*Uncredited on Sunrise, credited on Sunset.
**Before Sunset even not-so-secretly gives us Hawke’s feelings on his dissolving
marriage to Uma Thurman.

Most people seemed to despise how long Benjamin Button was, whereas I kind of loved how much it was able to cover in – all things considered – a brisk 165 minutes. The movie is about, at its core, one life lived in a peculiar fashion, and the movie covers that whole life. It may not do an effective job of depicting a transformative friendship/relationship to its audience, but it does show us how few times that will actually happen over our lives, with Benjamin meeting less than ten people he really connects with throughout the film. And while Before Sunrise may only depict one instance of this happening, it shows us how compelling it can be when it does.

The actual romance of Daisy and Benjamin’s relationship may not be particularly engaging*, but the suggestion that they needed to run into each other at the right time in each person’s life for a legitimate romance to occur is interesting. At certain times, they were able to be friends, at other times lovers, and there are times where Benjamin completely regrets seeing Daisy as she annoyingly monologues about herself for the length of an entire dinner. And to say that doesn’t accurately reflect one of the more interesting aspects of human interaction is not giving the movie its proper due. It’s likely that you have a friend who, had circumstances played out differently at another time in your life, you may have dated instead of just being friends with, or you might have a friend who you never would have been friends with if you met at a different age. I’m confident that a decent relationship was squashed by various timings not matching up, and I’m almost certain that James and I would never have been friends had we gone to high school together. And like Benjamin’s odd way of aging, these things work in reverse as well: you have certainly dated people in the past who you would never date if you met now, and you likely remain friends with more than a couple people if only because of something you shared over a decade ago. A 40 year-old Benjamin probably never dates Elizabeth (Tilda Swinton), nor does the younger visually/older mentally Benjamin work for the bombastic boat captain played by Jared Harris.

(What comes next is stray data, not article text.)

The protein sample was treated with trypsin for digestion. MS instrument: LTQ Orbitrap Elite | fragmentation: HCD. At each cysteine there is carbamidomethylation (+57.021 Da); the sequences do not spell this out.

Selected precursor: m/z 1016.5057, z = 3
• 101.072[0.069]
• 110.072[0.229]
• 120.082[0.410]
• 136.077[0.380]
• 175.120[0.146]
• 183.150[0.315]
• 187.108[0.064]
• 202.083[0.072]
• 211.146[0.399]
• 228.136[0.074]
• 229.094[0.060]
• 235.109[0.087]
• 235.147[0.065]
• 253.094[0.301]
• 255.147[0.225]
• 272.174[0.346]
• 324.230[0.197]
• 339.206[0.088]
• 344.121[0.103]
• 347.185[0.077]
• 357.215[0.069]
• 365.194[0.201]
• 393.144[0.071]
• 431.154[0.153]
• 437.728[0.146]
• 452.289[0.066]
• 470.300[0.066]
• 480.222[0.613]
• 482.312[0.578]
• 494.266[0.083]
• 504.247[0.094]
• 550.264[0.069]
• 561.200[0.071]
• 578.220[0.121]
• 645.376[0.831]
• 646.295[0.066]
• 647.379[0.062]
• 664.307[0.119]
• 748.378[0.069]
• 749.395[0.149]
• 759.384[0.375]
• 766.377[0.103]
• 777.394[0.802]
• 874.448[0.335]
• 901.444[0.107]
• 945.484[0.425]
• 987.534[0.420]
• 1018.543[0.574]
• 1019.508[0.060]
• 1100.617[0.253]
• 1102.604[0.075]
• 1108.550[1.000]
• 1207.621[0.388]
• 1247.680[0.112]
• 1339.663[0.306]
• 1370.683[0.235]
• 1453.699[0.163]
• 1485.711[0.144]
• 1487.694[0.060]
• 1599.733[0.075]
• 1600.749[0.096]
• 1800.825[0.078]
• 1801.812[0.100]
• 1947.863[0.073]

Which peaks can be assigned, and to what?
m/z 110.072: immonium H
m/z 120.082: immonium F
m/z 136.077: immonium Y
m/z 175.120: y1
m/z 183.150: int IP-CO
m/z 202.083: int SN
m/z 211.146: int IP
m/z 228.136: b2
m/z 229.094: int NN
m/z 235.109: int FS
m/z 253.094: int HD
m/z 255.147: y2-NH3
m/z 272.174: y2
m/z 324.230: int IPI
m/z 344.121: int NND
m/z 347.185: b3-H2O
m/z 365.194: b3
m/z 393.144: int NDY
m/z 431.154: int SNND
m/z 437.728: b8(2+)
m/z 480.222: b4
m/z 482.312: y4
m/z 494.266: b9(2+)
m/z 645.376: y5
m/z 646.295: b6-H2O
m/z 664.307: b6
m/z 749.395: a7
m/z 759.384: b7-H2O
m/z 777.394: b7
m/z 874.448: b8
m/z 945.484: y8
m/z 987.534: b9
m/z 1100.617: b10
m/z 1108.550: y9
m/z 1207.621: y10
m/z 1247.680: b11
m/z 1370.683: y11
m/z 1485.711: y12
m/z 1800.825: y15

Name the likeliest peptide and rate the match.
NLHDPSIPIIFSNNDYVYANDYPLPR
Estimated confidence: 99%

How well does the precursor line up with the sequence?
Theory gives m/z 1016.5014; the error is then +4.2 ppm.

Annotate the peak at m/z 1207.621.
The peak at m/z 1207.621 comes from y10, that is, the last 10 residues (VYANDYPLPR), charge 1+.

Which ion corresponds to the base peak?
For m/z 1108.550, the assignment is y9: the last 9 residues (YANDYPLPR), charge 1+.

*That the movie isn’t concerned with romance is proven when the
times they are implied to be most in love are breezed through in a montage.

I have watched Before Sunrise again since initially seeing it at 18, and I actually like it quite a bit now. There are plenty of aspects I still don’t care for: visually it remains kind of boring, and the sound effects that come from Hawke’s leather jacket make every hug in the movie sound ridiculous. But the one thing I found enjoyable in watching Sunrise for the first time – the chemistry between the actors – made me like it enough to want to watch it again in a couple years to see what’s changed. However, the experience of discovering that I kind of liked the movie was closer to what Benjamin says when describing how he felt coming back to New Orleans after years away: “Coming home, you realize what’s changed is you.” I wasn’t interested in seeing what changed about the movie, because the events in it are etched into film, and expecting a movie to change into a Choose Your Own (Existential) Adventure book is completely absurd. I was, however, interested in the way I approached the movie later, finding out that the themes I used to dislike are actually kind of interesting. And its sequel remains spectacular, possibly getting even better as I started to like more about Before Sunrise. Nine years later, things have faded from the characters*, and we learn new things about them**. My reaction to these movies has been altered with time, just like time altered Jesse and Celine’s personalities and reactions to each other, but what remains is the thing neither could avoid: a natural chemistry that can’t be faked and can never really be expected.

*Jesse’s goofy gestures are gone, and Celine seems to be a less confident and romantic person.
**Jesse has started to understand why his parents remained in a loveless marriage, Celine’s
accent makes her repeated pronunciation of the word ‘waltz’ adorable.

When Elizabeth leaves Benjamin Button, the only thing that remains from her is a note that simply says, “It was nice to have met you.” There is no thought in the note about what she liked about him, or anything they actually did together, as that’s not really what matters. They’ll never see each other again, but what will always remain are the remnants of a chemistry that will ensure they remember each other. As for Daisy and Benjamin, their story ends as definitely as a story can: we see the death of each character, so we know there is no more to see from them. And since Jesse and Celine’s story ends ambiguously, we are unsure if we will get more from their lives, if there will be another sequel. The prospect of one will always interest me, but I don’t really need there to be one. Actually meeting a person that you have a natural chemistry with will always be a great feeling, and you’ll want to see them again, but it doesn’t really matter if other circumstances get in the way, or if the timing never really works out, or if you eventually lose touch with each other. Regardless of how it all plays out, it was just nice to have met them.